Trees of Eternity is a project by Swallow the Sun guitarist Juha Raivio and female vocalist Aleah. They are joined by a couple of familiar doom metal names: the Norrman brothers from October Tide and Swallow the Sun’s Kai Hahto. Aleah tragically passed away, which makes this their debut as well as their swansong.
Swallow the Sun, but lighter
Unsurprisingly, the music sounds a lot like Swallow the Sun. It’s a lighter take on their signature melodic doom sound with a strong focus on clean guitar parts. The production values are light and airy, which makes the album feel even less heavy in comparison. Even the few parts with rhythm guitar chugging wind up sounding more atmospheric than heavy. Many of the clean and acoustic guitar parts are immensely beautiful, and I find myself liking the music more the mellower it gets.
Aleah is the focus
It definitely feels like the instruments are holding it back and playing it simple to make room for Aleah’s voice, which is a wise choice. She really has an angelic and unique voice that sets the project apart. Most female vocalists in this type of music tend to sing in an overblown gothic fashion. Aleah uses more of a soft alternative rock approach. Her voice is calm and ethereal, gently playing off the music’s melancholy rather than aiming for maximum force. The closest comparison I can think of are the soft clean vocals in French doom metal band Lethian Dreams. The album also features guest appearances by two great vocalists: Mick Moss and Nick Holmes. Both of them fit right in. Mick Moss follows his Antimatter style, while Nick Holmes goes way more gothic than usual.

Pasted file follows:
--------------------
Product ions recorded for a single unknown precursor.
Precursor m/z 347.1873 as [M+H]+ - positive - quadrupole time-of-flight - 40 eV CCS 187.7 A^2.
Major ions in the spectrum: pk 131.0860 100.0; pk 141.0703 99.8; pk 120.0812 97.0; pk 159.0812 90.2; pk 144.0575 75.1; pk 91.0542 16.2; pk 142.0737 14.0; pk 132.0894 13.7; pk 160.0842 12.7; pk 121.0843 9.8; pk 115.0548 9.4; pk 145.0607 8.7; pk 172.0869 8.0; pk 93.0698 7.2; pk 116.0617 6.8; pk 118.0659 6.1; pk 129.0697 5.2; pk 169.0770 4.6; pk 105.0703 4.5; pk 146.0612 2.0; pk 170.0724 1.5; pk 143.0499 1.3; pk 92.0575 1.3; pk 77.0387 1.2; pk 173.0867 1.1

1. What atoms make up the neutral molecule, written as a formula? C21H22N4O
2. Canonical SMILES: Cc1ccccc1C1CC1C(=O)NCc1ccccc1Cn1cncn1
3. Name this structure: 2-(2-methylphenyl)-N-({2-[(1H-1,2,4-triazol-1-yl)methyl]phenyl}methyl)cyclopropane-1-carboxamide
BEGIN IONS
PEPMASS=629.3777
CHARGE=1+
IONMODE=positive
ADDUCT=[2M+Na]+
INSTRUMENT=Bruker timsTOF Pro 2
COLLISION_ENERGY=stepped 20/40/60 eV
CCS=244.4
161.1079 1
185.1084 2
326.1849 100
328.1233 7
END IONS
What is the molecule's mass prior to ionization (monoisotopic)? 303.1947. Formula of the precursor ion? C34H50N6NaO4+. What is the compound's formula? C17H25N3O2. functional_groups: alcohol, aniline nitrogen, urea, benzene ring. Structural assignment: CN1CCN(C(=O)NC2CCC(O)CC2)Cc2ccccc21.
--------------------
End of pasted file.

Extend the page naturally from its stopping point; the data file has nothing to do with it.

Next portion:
While the music is similar to clean vocal Swallow the Sun, this is just simply better. First off, Aleah is a more immersive and unique vocalist than Mikko Kotamäki. He never really struck me as a great clean vocalist, and hearing Aleah navigate similar musical landscapes like this proves it to me even more. It’s also a matter of the melodies feeling more down to earth and engaging. Where Swallow the Sun tends to have a bit too much pretentious, calculated melodrama for my taste, Trees of Eternity strikes me as more genuine. This just has a subtlety that gives it much more grace. Less is simply more.
“Hour of the Nightingale” feels like one long song
The songwriting is quite streamlined, and most songs feature memorable chorus lines. There are no obvious hits; “Hour of the Nightingale” feels more like something you listen to as a full unit. It never feels like an album that clocks in at over an hour. The melodies are so strong that it doesn’t matter that all of the songs are in similar tempos. It feels like one big, glorious dirge. It’s really one of a kind too, as this lighter type of doom metal often features a lot of overdone gothic drama. All this adds up to an album that certainly needed to be released, no matter the tragedy surrounding it.